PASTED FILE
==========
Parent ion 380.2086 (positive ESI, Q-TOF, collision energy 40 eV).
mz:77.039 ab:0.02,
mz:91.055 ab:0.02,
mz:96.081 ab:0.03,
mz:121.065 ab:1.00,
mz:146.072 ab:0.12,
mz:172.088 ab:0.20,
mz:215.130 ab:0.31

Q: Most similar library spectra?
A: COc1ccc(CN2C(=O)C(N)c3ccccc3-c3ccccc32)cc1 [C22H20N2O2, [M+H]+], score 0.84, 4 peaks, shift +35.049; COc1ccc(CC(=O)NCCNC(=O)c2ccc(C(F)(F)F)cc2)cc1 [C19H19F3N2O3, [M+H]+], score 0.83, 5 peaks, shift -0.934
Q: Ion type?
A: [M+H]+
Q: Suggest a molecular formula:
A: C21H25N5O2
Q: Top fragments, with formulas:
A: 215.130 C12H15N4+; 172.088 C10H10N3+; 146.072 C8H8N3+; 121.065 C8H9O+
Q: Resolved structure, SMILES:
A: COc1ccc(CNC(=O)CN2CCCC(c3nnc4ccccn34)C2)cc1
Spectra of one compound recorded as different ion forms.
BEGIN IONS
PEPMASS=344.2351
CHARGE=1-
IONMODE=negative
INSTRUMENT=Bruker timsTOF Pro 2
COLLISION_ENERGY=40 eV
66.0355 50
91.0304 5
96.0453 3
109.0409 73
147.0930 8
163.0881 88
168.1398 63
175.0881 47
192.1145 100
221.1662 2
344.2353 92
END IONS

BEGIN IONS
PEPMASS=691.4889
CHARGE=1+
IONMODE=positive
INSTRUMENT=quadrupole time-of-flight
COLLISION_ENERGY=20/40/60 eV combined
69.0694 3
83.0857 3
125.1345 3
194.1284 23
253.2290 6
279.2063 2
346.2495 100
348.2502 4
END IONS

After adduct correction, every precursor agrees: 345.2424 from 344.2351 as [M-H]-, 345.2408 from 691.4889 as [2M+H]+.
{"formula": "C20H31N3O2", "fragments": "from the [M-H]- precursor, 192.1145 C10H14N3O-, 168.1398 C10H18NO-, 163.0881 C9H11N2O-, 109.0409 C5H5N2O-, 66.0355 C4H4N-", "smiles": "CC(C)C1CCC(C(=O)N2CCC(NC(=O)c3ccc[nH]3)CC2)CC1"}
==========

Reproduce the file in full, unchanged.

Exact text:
Parent ion 380.2086 (positive ESI, Q-TOF, collision energy 40 eV).
mz:77.039 ab:0.02,
mz:91.055 ab:0.02,
mz:96.081 ab:0.03,
mz:121.065 ab:1.00,
mz:146.072 ab:0.12,
mz:172.088 ab:0.20,
mz:215.130 ab:0.31

Q: Most similar library spectra?
A: COc1ccc(CN2C(=O)C(N)c3ccccc3-c3ccccc32)cc1 [C22H20N2O2, [M+H]+], score 0.84, 4 peaks, shift +35.049; COc1ccc(CC(=O)NCCNC(=O)c2ccc(C(F)(F)F)cc2)cc1 [C19H19F3N2O3, [M+H]+], score 0.83, 5 peaks, shift -0.934
Q: Ion type?
A: [M+H]+
Q: Suggest a molecular formula:
A: C21H25N5O2
Q: Top fragments, with formulas:
A: 215.130 C12H15N4+; 172.088 C10H10N3+; 146.072 C8H8N3+; 121.065 C8H9O+
Q: Resolved structure, SMILES:
A: COc1ccc(CNC(=O)CN2CCCC(c3nnc4ccccn34)C2)cc1
Spectra of one compound recorded as different ion forms.
BEGIN IONS
PEPMASS=344.2351
CHARGE=1-
IONMODE=negative
INSTRUMENT=Bruker timsTOF Pro 2
COLLISION_ENERGY=40 eV
66.0355 50
91.0304 5
96.0453 3
109.0409 73
147.0930 8
163.0881 88
168.1398 63
175.0881 47
192.1145 100
221.1662 2
344.2353 92
END IONS

BEGIN IONS
PEPMASS=691.4889
CHARGE=1+
IONMODE=positive
INSTRUMENT=quadrupole time-of-flight
COLLISION_ENERGY=20/40/60 eV combined
69.0694 3
83.0857 3
125.1345 3
194.1284 23
253.2290 6
279.2063 2
346.2495 100
348.2502 4
END IONS

After adduct correction, every precursor agrees: 345.2424 from 344.2351 as [M-H]-, 345.2408 from 691.4889 as [2M+H]+.
{"formula": "C20H31N3O2", "fragments": "from the [M-H]- precursor, 192.1145 C10H14N3O-, 168.1398 C10H18NO-, 163.0881 C9H11N2O-, 109.0409 C5H5N2O-, 66.0355 C4H4N-", "smiles": "CC(C)C1CCC(C(=O)N2CCC(NC(=O)c3ccc[nH]3)CC2)CC1"}